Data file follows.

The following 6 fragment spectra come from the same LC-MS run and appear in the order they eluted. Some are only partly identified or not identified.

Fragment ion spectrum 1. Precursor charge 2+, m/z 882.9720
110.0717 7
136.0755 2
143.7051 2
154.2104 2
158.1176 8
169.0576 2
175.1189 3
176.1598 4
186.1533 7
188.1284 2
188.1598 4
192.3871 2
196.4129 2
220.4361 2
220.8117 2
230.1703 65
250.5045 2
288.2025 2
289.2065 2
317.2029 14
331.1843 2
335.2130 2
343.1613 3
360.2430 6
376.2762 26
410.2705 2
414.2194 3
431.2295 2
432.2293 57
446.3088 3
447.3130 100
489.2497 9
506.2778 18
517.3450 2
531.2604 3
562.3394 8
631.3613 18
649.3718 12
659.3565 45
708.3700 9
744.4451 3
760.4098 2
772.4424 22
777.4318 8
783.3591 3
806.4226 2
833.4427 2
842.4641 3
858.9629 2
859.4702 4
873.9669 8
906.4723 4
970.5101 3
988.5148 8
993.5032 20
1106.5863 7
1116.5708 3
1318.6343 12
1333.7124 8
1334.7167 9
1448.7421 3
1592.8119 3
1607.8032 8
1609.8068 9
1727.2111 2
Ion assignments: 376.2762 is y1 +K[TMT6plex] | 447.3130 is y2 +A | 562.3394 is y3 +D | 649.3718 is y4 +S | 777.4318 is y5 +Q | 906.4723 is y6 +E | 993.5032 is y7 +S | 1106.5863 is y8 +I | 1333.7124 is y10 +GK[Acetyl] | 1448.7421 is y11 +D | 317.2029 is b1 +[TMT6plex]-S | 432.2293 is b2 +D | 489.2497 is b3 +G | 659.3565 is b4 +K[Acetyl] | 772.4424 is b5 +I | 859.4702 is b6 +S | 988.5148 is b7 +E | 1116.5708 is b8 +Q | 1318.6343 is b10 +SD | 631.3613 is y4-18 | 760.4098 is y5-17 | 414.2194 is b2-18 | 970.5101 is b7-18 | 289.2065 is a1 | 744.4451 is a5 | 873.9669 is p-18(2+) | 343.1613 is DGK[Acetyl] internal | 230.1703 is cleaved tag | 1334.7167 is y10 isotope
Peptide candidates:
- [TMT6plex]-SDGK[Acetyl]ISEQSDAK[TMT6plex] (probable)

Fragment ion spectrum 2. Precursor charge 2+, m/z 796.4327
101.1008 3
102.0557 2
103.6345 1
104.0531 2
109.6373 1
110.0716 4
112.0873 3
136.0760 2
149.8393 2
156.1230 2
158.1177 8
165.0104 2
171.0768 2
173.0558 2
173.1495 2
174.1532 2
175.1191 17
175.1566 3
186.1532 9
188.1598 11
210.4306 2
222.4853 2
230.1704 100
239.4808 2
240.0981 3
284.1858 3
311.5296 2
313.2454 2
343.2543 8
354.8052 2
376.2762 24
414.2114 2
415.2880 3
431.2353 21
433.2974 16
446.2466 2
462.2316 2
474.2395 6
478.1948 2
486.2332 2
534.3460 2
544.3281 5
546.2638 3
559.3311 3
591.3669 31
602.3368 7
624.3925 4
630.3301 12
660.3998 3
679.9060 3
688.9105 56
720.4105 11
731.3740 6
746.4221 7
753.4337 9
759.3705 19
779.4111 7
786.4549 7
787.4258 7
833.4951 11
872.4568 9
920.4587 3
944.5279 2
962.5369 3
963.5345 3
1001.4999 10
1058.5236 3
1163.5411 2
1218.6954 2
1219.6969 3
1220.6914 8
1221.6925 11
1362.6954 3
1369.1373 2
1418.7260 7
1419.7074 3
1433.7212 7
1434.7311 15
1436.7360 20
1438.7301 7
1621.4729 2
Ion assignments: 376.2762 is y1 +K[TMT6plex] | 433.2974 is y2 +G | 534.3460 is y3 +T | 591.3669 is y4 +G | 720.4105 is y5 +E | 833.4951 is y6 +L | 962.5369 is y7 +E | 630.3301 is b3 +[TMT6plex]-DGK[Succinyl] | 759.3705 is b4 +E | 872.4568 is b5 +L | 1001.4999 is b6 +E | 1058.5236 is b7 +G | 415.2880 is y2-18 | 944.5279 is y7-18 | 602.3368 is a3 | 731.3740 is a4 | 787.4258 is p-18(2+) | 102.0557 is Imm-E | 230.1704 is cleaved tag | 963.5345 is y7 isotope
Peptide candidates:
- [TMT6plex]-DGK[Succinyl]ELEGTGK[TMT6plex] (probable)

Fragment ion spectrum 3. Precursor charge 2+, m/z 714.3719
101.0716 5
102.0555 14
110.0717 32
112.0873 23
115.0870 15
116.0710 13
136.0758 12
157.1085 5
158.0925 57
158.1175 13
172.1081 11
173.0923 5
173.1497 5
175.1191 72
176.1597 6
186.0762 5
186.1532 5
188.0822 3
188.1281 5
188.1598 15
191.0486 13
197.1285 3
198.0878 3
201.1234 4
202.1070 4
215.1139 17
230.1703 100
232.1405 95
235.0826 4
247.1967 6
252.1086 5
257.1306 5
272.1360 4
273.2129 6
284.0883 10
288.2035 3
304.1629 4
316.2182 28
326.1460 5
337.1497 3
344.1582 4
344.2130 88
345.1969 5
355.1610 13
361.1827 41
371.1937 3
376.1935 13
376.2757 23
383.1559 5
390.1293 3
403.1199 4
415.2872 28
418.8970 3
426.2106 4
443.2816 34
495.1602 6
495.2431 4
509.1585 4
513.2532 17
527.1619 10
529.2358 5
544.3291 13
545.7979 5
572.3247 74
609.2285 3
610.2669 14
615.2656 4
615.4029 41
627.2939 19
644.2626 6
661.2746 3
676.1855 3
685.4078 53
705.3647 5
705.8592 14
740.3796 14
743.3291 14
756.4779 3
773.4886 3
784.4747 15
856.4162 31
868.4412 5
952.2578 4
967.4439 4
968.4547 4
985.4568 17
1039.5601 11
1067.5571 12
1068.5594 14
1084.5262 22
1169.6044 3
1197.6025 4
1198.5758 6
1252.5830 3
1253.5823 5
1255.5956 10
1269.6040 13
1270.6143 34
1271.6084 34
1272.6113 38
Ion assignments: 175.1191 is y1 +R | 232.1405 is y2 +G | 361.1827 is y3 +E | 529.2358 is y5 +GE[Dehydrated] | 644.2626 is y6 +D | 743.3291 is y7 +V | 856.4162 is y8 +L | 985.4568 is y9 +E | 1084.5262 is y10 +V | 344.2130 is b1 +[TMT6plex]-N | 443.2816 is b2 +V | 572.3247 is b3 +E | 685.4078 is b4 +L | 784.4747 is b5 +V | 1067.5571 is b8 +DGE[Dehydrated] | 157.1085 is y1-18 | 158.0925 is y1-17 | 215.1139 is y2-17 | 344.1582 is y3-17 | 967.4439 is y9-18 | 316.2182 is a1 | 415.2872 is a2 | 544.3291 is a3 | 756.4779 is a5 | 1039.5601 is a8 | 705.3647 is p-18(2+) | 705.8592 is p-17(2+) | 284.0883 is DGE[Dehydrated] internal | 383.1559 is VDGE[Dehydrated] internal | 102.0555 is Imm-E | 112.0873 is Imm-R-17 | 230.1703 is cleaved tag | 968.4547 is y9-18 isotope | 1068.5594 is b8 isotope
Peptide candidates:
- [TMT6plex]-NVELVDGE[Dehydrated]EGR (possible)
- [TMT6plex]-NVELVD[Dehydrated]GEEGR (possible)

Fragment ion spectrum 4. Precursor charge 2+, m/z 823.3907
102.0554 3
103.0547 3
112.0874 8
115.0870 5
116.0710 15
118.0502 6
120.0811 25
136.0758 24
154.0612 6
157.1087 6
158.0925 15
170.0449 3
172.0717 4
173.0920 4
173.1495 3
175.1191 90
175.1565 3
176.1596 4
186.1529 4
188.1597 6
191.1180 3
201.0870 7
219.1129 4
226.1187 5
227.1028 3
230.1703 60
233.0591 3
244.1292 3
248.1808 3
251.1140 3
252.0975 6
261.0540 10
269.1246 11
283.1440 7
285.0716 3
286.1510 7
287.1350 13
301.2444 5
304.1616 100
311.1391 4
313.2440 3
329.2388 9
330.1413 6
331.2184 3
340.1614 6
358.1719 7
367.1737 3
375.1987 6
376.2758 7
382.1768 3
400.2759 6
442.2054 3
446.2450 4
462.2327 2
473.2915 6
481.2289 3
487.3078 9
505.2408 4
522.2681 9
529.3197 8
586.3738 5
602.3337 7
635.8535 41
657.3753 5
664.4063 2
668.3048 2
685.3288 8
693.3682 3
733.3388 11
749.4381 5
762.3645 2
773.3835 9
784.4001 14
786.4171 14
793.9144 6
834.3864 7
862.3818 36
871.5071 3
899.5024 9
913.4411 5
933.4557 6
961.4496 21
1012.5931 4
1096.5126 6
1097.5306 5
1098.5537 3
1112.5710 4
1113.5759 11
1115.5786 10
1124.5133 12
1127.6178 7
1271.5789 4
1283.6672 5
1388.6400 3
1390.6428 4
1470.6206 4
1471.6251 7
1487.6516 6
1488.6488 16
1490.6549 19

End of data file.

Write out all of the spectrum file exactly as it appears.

The following 6 fragment spectra come from the same LC-MS run and appear in the order they eluted. Some are only partly identified or not identified.

Fragment ion spectrum 1. Precursor charge 2+, m/z 882.9720
110.0717 7
136.0755 2
143.7051 2
154.2104 2
158.1176 8
169.0576 2
175.1189 3
176.1598 4
186.1533 7
188.1284 2
188.1598 4
192.3871 2
196.4129 2
220.4361 2
220.8117 2
230.1703 65
250.5045 2
288.2025 2
289.2065 2
317.2029 14
331.1843 2
335.2130 2
343.1613 3
360.2430 6
376.2762 26
410.2705 2
414.2194 3
431.2295 2
432.2293 57
446.3088 3
447.3130 100
489.2497 9
506.2778 18
517.3450 2
531.2604 3
562.3394 8
631.3613 18
649.3718 12
659.3565 45
708.3700 9
744.4451 3
760.4098 2
772.4424 22
777.4318 8
783.3591 3
806.4226 2
833.4427 2
842.4641 3
858.9629 2
859.4702 4
873.9669 8
906.4723 4
970.5101 3
988.5148 8
993.5032 20
1106.5863 7
1116.5708 3
1318.6343 12
1333.7124 8
1334.7167 9
1448.7421 3
1592.8119 3
1607.8032 8
1609.8068 9
1727.2111 2
Ion assignments: 376.2762 is y1 +K[TMT6plex] | 447.3130 is y2 +A | 562.3394 is y3 +D | 649.3718 is y4 +S | 777.4318 is y5 +Q | 906.4723 is y6 +E | 993.5032 is y7 +S | 1106.5863 is y8 +I | 1333.7124 is y10 +GK[Acetyl] | 1448.7421 is y11 +D | 317.2029 is b1 +[TMT6plex]-S | 432.2293 is b2 +D | 489.2497 is b3 +G | 659.3565 is b4 +K[Acetyl] | 772.4424 is b5 +I | 859.4702 is b6 +S | 988.5148 is b7 +E | 1116.5708 is b8 +Q | 1318.6343 is b10 +SD | 631.3613 is y4-18 | 760.4098 is y5-17 | 414.2194 is b2-18 | 970.5101 is b7-18 | 289.2065 is a1 | 744.4451 is a5 | 873.9669 is p-18(2+) | 343.1613 is DGK[Acetyl] internal | 230.1703 is cleaved tag | 1334.7167 is y10 isotope
Peptide candidates:
- [TMT6plex]-SDGK[Acetyl]ISEQSDAK[TMT6plex] (probable)

Fragment ion spectrum 2. Precursor charge 2+, m/z 796.4327
101.1008 3
102.0557 2
103.6345 1
104.0531 2
109.6373 1
110.0716 4
112.0873 3
136.0760 2
149.8393 2
156.1230 2
158.1177 8
165.0104 2
171.0768 2
173.0558 2
173.1495 2
174.1532 2
175.1191 17
175.1566 3
186.1532 9
188.1598 11
210.4306 2
222.4853 2
230.1704 100
239.4808 2
240.0981 3
284.1858 3
311.5296 2
313.2454 2
343.2543 8
354.8052 2
376.2762 24
414.2114 2
415.2880 3
431.2353 21
433.2974 16
446.2466 2
462.2316 2
474.2395 6
478.1948 2
486.2332 2
534.3460 2
544.3281 5
546.2638 3
559.3311 3
591.3669 31
602.3368 7
624.3925 4
630.3301 12
660.3998 3
679.9060 3
688.9105 56
720.4105 11
731.3740 6
746.4221 7
753.4337 9
759.3705 19
779.4111 7
786.4549 7
787.4258 7
833.4951 11
872.4568 9
920.4587 3
944.5279 2
962.5369 3
963.5345 3
1001.4999 10
1058.5236 3
1163.5411 2
1218.6954 2
1219.6969 3
1220.6914 8
1221.6925 11
1362.6954 3
1369.1373 2
1418.7260 7
1419.7074 3
1433.7212 7
1434.7311 15
1436.7360 20
1438.7301 7
1621.4729 2
Ion assignments: 376.2762 is y1 +K[TMT6plex] | 433.2974 is y2 +G | 534.3460 is y3 +T | 591.3669 is y4 +G | 720.4105 is y5 +E | 833.4951 is y6 +L | 962.5369 is y7 +E | 630.3301 is b3 +[TMT6plex]-DGK[Succinyl] | 759.3705 is b4 +E | 872.4568 is b5 +L | 1001.4999 is b6 +E | 1058.5236 is b7 +G | 415.2880 is y2-18 | 944.5279 is y7-18 | 602.3368 is a3 | 731.3740 is a4 | 787.4258 is p-18(2+) | 102.0557 is Imm-E | 230.1704 is cleaved tag | 963.5345 is y7 isotope
Peptide candidates:
- [TMT6plex]-DGK[Succinyl]ELEGTGK[TMT6plex] (probable)

Fragment ion spectrum 3. Precursor charge 2+, m/z 714.3719
101.0716 5
102.0555 14
110.0717 32
112.0873 23
115.0870 15
116.0710 13
136.0758 12
157.1085 5
158.0925 57
158.1175 13
172.1081 11
173.0923 5
173.1497 5
175.1191 72
176.1597 6
186.0762 5
186.1532 5
188.0822 3
188.1281 5
188.1598 15
191.0486 13
197.1285 3
198.0878 3
201.1234 4
202.1070 4
215.1139 17
230.1703 100
232.1405 95
235.0826 4
247.1967 6
252.1086 5
257.1306 5
272.1360 4
273.2129 6
284.0883 10
288.2035 3
304.1629 4
316.2182 28
326.1460 5
337.1497 3
344.1582 4
344.2130 88
345.1969 5
355.1610 13
361.1827 41
371.1937 3
376.1935 13
376.2757 23
383.1559 5
390.1293 3
403.1199 4
415.2872 28
418.8970 3
426.2106 4
443.2816 34
495.1602 6
495.2431 4
509.1585 4
513.2532 17
527.1619 10
529.2358 5
544.3291 13
545.7979 5
572.3247 74
609.2285 3
610.2669 14
615.2656 4
615.4029 41
627.2939 19
644.2626 6
661.2746 3
676.1855 3
685.4078 53
705.3647 5
705.8592 14
740.3796 14
743.3291 14
756.4779 3
773.4886 3
784.4747 15
856.4162 31
868.4412 5
952.2578 4
967.4439 4
968.4547 4
985.4568 17
1039.5601 11
1067.5571 12
1068.5594 14
1084.5262 22
1169.6044 3
1197.6025 4
1198.5758 6
1252.5830 3
1253.5823 5
1255.5956 10
1269.6040 13
1270.6143 34
1271.6084 34
1272.6113 38
Ion assignments: 175.1191 is y1 +R | 232.1405 is y2 +G | 361.1827 is y3 +E | 529.2358 is y5 +GE[Dehydrated] | 644.2626 is y6 +D | 743.3291 is y7 +V | 856.4162 is y8 +L | 985.4568 is y9 +E | 1084.5262 is y10 +V | 344.2130 is b1 +[TMT6plex]-N | 443.2816 is b2 +V | 572.3247 is b3 +E | 685.4078 is b4 +L | 784.4747 is b5 +V | 1067.5571 is b8 +DGE[Dehydrated] | 157.1085 is y1-18 | 158.0925 is y1-17 | 215.1139 is y2-17 | 344.1582 is y3-17 | 967.4439 is y9-18 | 316.2182 is a1 | 415.2872 is a2 | 544.3291 is a3 | 756.4779 is a5 | 1039.5601 is a8 | 705.3647 is p-18(2+) | 705.8592 is p-17(2+) | 284.0883 is DGE[Dehydrated] internal | 383.1559 is VDGE[Dehydrated] internal | 102.0555 is Imm-E | 112.0873 is Imm-R-17 | 230.1703 is cleaved tag | 968.4547 is y9-18 isotope | 1068.5594 is b8 isotope
Peptide candidates:
- [TMT6plex]-NVELVDGE[Dehydrated]EGR (possible)
- [TMT6plex]-NVELVD[Dehydrated]GEEGR (possible)

Fragment ion spectrum 4. Precursor charge 2+, m/z 823.3907
102.0554 3
103.0547 3
112.0874 8
115.0870 5
116.0710 15
118.0502 6
120.0811 25
136.0758 24
154.0612 6
157.1087 6
158.0925 15
170.0449 3
172.0717 4
173.0920 4
173.1495 3
175.1191 90
175.1565 3
176.1596 4
186.1529 4
188.1597 6
191.1180 3
201.0870 7
219.1129 4
226.1187 5
227.1028 3
230.1703 60
233.0591 3
244.1292 3
248.1808 3
251.1140 3
252.0975 6
261.0540 10
269.1246 11
283.1440 7
285.0716 3
286.1510 7
287.1350 13
301.2444 5
304.1616 100
311.1391 4
313.2440 3
329.2388 9
330.1413 6
331.2184 3
340.1614 6
358.1719 7
367.1737 3
375.1987 6
376.2758 7
382.1768 3
400.2759 6
442.2054 3
446.2450 4
462.2327 2
473.2915 6
481.2289 3
487.3078 9
505.2408 4
522.2681 9
529.3197 8
586.3738 5
602.3337 7
635.8535 41
657.3753 5
664.4063 2
668.3048 2
685.3288 8
693.3682 3
733.3388 11
749.4381 5
762.3645 2
773.3835 9
784.4001 14
786.4171 14
793.9144 6
834.3864 7
862.3818 36
871.5071 3
899.5024 9
913.4411 5
933.4557 6
961.4496 21
1012.5931 4
1096.5126 6
1097.5306 5
1098.5537 3
1112.5710 4
1113.5759 11
1115.5786 10
1124.5133 12
1127.6178 7
1271.5789 4
1283.6672 5
1388.6400 3
1390.6428 4
1470.6206 4
1471.6251 7
1487.6516 6
1488.6488 16
1490.6549 19